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Previous Issues
Issue 30: Loan Sale Premiums Hold Steady in November

Issue 29: Proper Risk Management Protection and Credit Worthiness

Issue 28: BoeFly Helps Veterans With Disabilities Connect With Lenders to Obtain Small Business Loans

Issue 27: Loan Sale Premiums Level off in October

Issue 26: SBA Secondary Market changes - Warranty Period and Premiums on New Larger Loans

Issue 25: BoeFly Surpasses the $1 Billion Transaction Mark

Issue 24: Loan Sale Premiums Continue Climb in September

Issue 23: Robert Tannenhauser, CEO of BoeFly, Interviewed by Michael McKee on Bloomberg Radio

Issue 22: Lender Optimism is up While Anxiously Awaiting the Small Business Jobs Bill

Issue 21: Loan Sale Premiums Blast to Record Highs in August

Issue 20: Title Insurance- the Lender's Perspective

Issue 19: Condemnation and Mortgage Lender's Rights

Issue 18: Long-Term Deals Continue Record Climb; Short-Term Deals Fade

Issue 17: Congressman Walt Minnick (D-Idaho) Gets It

Issue 16: Deeds and Forms of Ownership

Issue 15: SBA Loan Sale Premiums Hit Record High in June

Issue 14: What You Need to Know About Property Insurance

Issue 13: SBA Fixed Interest Rate Loans are an Important Product to have at the Ready

Issue 12: 504 Guaranteed Pool Program Summary and Survey Results

Issue 11: Loan Sale Premiums Surge to Record Highs in May

Issue 10: Environmental Risk for Lending Opportunities

Issue 9: How To Take Advantage of the First Lien Position 504 Loan Pool Guarantee Program

Issue 8: Investors Remain for SBA Loans

Issue 7: Retirement Funds for an Equity Injection - Selecting the Right Plan Provider

Issue 6: Why Outsourcing Environmental Risk Management makes Cents for Lenders

Issue 5: Loan Monitoring: Comfort in a Crisis

Issue 4: BoeFly Case Study: The economics of selling SBA guaranteed loans

Issue 3: BoeFly Lender Survey Results Q1 2010

Issue 2: Loan Sale Premiums Rally in Q1

Issue 1: The Importance of Efficiency in Secondary Markets

BoeFly Case Study: The economics of selling SBA guaranteed loans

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In today's regulatory environment in which banks are forced to constantly focus on capital ratios, creative lenders are increasingly originating SBA loans and quickly selling off the guarantee. Lenders who choose to sell their loans enjoy the benefit of increasing liquidity to make more loans. This case study provides a brief review of the process and economics involved in the SBA secondary market.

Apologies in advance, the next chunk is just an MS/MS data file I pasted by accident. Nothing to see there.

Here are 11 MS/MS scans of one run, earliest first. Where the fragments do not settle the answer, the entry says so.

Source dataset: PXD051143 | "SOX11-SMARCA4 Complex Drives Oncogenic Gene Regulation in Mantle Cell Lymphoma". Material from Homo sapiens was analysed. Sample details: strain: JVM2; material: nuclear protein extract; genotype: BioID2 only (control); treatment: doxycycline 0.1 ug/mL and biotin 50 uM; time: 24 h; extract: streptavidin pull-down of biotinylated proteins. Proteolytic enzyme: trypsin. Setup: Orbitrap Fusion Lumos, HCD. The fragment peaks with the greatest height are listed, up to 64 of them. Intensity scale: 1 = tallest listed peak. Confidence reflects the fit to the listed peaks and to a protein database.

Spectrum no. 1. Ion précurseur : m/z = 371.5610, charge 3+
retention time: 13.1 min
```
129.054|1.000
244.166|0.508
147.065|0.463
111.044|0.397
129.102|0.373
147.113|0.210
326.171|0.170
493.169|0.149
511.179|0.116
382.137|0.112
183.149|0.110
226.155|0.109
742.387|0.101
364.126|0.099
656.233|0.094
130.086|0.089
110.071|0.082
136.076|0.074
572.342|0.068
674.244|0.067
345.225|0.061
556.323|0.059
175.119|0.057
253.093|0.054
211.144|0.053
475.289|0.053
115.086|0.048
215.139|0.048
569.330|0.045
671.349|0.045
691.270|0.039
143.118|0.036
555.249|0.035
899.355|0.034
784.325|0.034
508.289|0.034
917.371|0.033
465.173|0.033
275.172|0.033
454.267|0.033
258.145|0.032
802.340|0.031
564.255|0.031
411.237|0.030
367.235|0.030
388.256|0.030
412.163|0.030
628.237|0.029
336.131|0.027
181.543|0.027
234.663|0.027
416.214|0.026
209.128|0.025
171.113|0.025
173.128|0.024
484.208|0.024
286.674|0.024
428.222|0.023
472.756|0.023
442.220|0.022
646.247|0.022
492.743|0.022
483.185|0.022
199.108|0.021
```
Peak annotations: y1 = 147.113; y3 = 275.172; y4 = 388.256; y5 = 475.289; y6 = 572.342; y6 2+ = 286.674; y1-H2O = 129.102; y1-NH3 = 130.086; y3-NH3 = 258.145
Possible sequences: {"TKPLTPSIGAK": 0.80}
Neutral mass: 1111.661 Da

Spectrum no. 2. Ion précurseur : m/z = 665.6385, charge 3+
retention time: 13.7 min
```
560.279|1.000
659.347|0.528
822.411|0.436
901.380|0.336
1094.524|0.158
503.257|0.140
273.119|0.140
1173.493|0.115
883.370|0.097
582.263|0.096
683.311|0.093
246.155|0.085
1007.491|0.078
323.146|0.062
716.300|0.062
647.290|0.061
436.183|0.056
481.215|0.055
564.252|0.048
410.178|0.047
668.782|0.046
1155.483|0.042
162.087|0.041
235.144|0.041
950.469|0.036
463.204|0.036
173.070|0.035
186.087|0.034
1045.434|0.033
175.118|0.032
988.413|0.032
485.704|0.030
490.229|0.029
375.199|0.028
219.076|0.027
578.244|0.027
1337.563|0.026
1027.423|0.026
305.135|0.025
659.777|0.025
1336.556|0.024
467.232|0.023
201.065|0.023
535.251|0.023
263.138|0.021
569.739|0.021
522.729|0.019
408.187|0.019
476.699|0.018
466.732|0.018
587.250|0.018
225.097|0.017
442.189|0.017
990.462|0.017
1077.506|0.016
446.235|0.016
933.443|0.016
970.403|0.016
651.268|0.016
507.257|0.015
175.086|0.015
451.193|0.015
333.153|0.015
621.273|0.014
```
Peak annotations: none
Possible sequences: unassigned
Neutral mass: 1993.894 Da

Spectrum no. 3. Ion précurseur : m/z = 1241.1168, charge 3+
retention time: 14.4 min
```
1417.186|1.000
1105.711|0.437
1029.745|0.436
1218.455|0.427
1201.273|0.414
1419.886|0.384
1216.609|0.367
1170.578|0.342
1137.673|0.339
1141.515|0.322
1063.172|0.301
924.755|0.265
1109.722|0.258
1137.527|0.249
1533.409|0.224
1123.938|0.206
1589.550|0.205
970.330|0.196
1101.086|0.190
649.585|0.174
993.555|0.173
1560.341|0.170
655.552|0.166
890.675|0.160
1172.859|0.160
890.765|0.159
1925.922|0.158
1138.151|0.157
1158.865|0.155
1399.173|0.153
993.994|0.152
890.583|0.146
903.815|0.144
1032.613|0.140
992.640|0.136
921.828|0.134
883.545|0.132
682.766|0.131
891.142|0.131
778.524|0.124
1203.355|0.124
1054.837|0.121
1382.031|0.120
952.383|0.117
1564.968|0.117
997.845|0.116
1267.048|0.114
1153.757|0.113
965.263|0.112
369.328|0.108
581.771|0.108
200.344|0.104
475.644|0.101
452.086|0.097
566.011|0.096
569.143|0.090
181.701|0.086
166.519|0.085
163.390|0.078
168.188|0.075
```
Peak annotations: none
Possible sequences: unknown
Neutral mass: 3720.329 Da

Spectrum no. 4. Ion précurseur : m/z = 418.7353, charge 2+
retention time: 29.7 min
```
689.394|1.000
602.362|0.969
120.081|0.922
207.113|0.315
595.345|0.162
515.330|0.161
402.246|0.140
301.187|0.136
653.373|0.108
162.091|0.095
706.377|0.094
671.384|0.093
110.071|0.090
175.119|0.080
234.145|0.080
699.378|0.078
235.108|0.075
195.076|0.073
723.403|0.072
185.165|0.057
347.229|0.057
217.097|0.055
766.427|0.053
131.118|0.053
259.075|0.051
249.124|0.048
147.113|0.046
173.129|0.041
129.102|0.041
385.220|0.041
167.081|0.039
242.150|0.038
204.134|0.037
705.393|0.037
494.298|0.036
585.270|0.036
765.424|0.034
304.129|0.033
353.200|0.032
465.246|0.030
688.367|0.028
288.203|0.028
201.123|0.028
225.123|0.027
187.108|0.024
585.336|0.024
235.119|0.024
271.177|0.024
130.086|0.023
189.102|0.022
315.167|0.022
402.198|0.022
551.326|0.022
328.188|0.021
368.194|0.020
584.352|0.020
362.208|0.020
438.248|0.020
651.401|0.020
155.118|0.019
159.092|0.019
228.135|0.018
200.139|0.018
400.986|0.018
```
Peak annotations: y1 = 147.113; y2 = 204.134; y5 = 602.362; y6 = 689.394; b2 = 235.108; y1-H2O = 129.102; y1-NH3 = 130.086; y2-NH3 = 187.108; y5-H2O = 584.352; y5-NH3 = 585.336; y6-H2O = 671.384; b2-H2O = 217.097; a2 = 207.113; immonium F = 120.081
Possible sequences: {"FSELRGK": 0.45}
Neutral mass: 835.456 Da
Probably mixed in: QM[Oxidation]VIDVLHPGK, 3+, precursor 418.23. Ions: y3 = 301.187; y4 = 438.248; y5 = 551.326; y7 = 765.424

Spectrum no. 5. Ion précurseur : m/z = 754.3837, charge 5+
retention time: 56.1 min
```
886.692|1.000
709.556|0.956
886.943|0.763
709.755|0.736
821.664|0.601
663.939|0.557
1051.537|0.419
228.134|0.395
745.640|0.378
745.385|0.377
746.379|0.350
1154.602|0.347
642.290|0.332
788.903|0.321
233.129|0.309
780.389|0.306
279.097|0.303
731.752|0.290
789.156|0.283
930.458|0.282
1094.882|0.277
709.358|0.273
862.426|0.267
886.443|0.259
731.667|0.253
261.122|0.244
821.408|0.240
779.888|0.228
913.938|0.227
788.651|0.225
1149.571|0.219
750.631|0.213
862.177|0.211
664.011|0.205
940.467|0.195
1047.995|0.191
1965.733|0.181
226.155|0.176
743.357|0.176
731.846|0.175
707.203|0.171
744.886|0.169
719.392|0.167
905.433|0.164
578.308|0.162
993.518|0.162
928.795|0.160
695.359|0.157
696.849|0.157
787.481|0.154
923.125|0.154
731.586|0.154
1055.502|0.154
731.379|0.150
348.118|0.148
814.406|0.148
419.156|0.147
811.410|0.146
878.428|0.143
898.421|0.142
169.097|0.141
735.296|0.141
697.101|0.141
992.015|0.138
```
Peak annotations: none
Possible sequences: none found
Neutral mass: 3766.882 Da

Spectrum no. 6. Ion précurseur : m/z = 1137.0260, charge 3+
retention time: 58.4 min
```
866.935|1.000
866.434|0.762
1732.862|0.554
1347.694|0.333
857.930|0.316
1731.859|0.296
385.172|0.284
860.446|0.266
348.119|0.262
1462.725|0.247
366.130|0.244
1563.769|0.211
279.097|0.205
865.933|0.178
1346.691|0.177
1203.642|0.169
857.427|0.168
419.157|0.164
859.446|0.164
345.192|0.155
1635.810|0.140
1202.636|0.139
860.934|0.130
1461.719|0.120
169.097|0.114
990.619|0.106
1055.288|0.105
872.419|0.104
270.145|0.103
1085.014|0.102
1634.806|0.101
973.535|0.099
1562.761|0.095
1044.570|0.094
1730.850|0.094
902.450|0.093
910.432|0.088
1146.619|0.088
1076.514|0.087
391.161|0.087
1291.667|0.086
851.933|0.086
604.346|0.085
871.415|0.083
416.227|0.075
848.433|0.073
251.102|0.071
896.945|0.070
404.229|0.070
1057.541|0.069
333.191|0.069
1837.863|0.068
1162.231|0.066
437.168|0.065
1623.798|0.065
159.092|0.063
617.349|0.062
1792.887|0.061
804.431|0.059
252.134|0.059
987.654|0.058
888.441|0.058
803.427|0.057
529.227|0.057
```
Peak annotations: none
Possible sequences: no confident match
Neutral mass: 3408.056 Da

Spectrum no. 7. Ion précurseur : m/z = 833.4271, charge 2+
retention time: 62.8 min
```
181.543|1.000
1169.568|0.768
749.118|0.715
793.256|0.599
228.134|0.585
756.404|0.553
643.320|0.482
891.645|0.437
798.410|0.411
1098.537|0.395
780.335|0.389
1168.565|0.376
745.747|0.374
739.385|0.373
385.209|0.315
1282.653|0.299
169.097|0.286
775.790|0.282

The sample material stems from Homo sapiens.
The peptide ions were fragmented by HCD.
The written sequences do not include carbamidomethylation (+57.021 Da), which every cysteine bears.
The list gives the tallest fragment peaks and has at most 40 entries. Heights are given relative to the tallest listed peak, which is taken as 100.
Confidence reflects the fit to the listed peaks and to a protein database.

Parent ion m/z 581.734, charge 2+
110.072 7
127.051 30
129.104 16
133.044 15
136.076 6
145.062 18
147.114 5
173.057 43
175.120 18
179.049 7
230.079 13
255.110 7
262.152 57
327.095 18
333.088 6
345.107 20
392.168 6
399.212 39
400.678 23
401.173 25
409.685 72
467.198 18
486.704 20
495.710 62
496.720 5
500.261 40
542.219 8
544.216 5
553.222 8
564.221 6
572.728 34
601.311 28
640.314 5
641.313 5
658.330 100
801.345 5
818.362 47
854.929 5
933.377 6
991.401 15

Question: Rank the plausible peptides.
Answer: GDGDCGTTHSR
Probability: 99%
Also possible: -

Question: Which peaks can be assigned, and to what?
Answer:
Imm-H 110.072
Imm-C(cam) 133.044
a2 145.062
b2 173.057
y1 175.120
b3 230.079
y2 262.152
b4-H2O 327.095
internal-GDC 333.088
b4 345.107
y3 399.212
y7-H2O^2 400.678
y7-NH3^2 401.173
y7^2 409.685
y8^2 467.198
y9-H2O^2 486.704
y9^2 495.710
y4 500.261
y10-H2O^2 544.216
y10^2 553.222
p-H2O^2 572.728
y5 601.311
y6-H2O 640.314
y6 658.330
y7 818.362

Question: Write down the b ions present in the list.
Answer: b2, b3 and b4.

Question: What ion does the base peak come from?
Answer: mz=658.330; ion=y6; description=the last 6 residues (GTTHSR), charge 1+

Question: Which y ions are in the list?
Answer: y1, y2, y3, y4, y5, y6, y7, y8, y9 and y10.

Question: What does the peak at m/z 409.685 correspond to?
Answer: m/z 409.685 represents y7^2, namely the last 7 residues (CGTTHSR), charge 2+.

The Small Business Administration (SBA) is the federal agency tasked with supporting the growth of small businesses through various loan programs. The SBA's flagship loan program, the 7(a) program, provides a guarantee of up to 90% on loans made to eligible businesses. In the event a loan defaults, the bank is covered for the guaranteed amount. For decades, investors have paid a premium to banks to acquire the guaranteed portion. The sale of the guarantee is seamless to the end-borrower and profitable for the bank.

The economics are compelling: Consider the following sample loan sale:

"My bank's ability to originate SBA loans and quickly sell off the guarantee is critical in the current credit environment. When we sell an SBA loan on BoeFly we create profitable servicing income and achieve liquidity to make even more loans. Plus the process is seamless to our valued bank clients."
David Bridgeman, President and CEO Pinnacle Bank of Florida

Following the sale of the $900,000 guaranteed portion, the seller receives $90,000 in premium income. The seller also earns 1% of the guarantee balance annually (1%*$900,000=$9,000) to cover the expense of servicing the sold portion. The seller retains a $100,000 asset representing the unguaranteed balance. Netting the retained portion of $100,000 with the sale price of $990,000 leaves the lender with a mere $10,000 at risk before considering the benefit of servicing income (~$9000 in year 1). After year one, the Lender's Return on Net Cash is close to 150%. And with the captured liquidity of $990,000, the bank can make a new loan to another worthy borrower.

The process of selling a loan: Any of the more than 2,300 approved SBA lenders can access instant liquidity by selling off the guaranteed portion of the loans they make. After a loan closes, lenders can offer the loan for sale to an active group of buyers in the market. BoeFly members enjoy a competitive bidding environment for SBA loan sales. BoeFly accesses the widest group of SBA loan buyers including the SBA Pool Assemblers, so vital to the SBA marketplace.

When a seller (the lender) selects the winning bid, the loan seller is required to complete SBA Form 1086 as part of the settlement process. BoeFly members receive instant online access to the completed form. The ultimate settlement is handled by SBA's Fiscal Transfer Agent - Colson Services. In addition to the SBA Form 1086, a typical lender selling for premium will also need to calculate the gain-on-sale, factoring in a proper discount rate and current prepayment speeds. BoeFly provides members with these key market observable assumptions and a gain-on-sale calculator, streamlining the sale process for the lender. The originator continues to service the entire loan and the transaction is seamless to the borrower.

The Bottom Line: SBA loan sales are a highly profitable way for banks to support the borrowing needs of their worthy clients without straining capital ratios.